Deshaun Watson goes from great comeback to latest setback, vows to keep ‘head above water’

BEREA, Ohio — For 13 seconds, Deshaun Watson stood silent with his hands in his pockets, rocking back and forth and side to side. The question posed to him Wednesday was about his emotional state after the last 48 hours and Watson needed a moment to compose himself before answering.

Watson is out for the rest of the season with a broken bone in his shoulder that requires surgery. He has fought through shoulder problems most of the season, so when he felt discomfort in the first half Sunday at Baltimore, he tried to ignore it and play on. He went 14 of 14 in the second half of a remarkable comeback against the Ravens, a game the Browns won on a field goal as time expired after Watson led them back from a two-touchdown deficit.

Given what we know now, Watson’s performance in the second half Sunday was extraordinary. Not only did he play with a broken shoulder, he thrived. It was his finest hour against a bitter division rival amid two turbulent seasons in Cleveland.

That’s where all of this gets complicated.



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There is perhaps no more polarizing of a sports figure today than the quarterback of the Cleveland Browns. His critics won’t feel sorry for him over this latest injury, not after the 24 civil suits regarding massages that were once brought against him alleging sexual misconduct while he was with the Houston Texans.

His supporters, mainly Browns fans, point to two grand juries that refused to indict him over the allegations. Watson settled nearly all of the suits and has steadfastly denied any wrongdoing. The allegations, meanwhile, continue to make him an easy target even for his peers. At least one former NFL quarterback, Brady Quinn, made massage jokes at his expense on social media just a few weeks ago.

For three years, Watson has been a punchline while spending more time off the field than on it. The Browns’ clumsy messaging over his initial rotator cuff injury in September led to confusion over the severity of the injury and Watson was again the target of vitriolic attacks over whether he was really hurt or just cashing checks. Watson’s stories of playing through injury were once legendary. Now his every motive is scrutinized.

It’s impossible to discuss his emotional state without questioning how much of it is self-inflicted. Nevertheless, it’s more than fair to acknowledge how difficult all of this must have been on him, too.

The Browns and Watson were always sort of a perfect match. Both were under duress and in serious need of image rehab when they formed an unlikely union last year. The Browns have been a wreck for decades and were so desperate to find a franchise quarterback they were willing to trade three first-round picks, guarantee Watson $230 million and invite all the baggage into their home that comes with taking him on.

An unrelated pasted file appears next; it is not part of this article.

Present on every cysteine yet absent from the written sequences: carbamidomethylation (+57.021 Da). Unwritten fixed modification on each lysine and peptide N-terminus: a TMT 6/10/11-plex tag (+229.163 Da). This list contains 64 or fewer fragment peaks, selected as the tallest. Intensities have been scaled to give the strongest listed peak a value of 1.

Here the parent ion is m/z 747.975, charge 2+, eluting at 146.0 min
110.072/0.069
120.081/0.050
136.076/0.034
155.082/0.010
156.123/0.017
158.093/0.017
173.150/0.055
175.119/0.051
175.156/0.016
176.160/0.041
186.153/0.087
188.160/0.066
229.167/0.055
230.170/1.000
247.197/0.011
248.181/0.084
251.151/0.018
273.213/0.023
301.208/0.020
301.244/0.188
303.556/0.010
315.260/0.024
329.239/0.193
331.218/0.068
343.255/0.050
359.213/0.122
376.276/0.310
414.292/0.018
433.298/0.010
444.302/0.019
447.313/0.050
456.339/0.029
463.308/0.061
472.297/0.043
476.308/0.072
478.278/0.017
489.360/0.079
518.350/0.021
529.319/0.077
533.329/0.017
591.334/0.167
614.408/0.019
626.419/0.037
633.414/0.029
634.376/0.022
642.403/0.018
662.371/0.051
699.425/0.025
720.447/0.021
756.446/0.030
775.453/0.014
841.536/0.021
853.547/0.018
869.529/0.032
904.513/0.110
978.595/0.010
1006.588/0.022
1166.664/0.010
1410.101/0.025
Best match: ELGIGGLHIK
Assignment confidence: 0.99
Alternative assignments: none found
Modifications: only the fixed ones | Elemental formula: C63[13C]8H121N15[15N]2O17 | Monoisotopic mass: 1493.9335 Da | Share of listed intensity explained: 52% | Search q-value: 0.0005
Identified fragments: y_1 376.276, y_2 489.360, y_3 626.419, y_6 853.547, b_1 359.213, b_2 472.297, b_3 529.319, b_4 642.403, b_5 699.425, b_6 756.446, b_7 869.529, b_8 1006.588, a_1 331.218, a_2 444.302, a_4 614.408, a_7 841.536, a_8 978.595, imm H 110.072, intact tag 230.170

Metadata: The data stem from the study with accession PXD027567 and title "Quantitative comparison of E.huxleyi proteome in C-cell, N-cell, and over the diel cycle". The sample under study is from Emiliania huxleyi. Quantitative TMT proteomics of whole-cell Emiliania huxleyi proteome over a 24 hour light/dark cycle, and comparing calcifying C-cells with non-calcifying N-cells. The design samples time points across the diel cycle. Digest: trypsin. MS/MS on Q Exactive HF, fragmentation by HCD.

Watson, conversely, needed a fresh start after the scandals in Houston. He chose the one historically dysfunctional franchise most desperate to love him.

Despite the injuries this year, the Browns are 6-3 and in the thick of the wild-card race. Beat Pittsburgh at home on Sunday and they are in position to win the division for the first time since 1989. With a dominant defense and Watson finally starting to resemble the quarterback the Browns thought they were getting, this franchise appeared to be hitting its full sprint speed at the perfect time. Now this.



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The Browns could have far bigger problems than just a wrecked postseason run this year. Watson’s terrific 2020 season, when he led the NFL in passing yards and mesmerized this team into taking this gamble, is fading farther and farther into history.

He has appeared in 12 games over the last three years and has accounted for just 16 touchdowns since the start of the 2021 season. Forty-one NFL quarterbacks have more, including C.J. Stroud, Houston’s new franchise quarterback. Stroud has more passing yards and touchdowns in nine games as a rookie than Watson has produced since the start of 2021. He will only plunge deeper and deeper down all of those lists before he’s able to take the field again next year.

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Browns quarterback Deshaun Watson is helped up by running back Jerome Ford (34) after being tackled during the second half against the Ravens. (Tommy Gilligan / USA Today)

What type of quarterback Watson will be when he returns is anyone’s guess. He has a displaced fracture to the glenoid bone in his shoulder, an injury so uncommon among quarterbacks that Watson has yet to find another one who suffered it and came back.

“It’s very tough,” Watson said Wednesday after he finally gathered his thoughts. “I’m going to make sure I keep my head above water.”

The storms have been rising around him for years. Same with the Browns. One thing is certain: Regardless of how he plays when he returns, Watson will collect every penny of his fully guaranteed $230 million contract. His cap hit next year is $64 million, the highest in NFL history. Lake Erie’s frigid winter waters are thrashing again in Cleveland.

(Top photo: Scott Taetsch / Getty Images)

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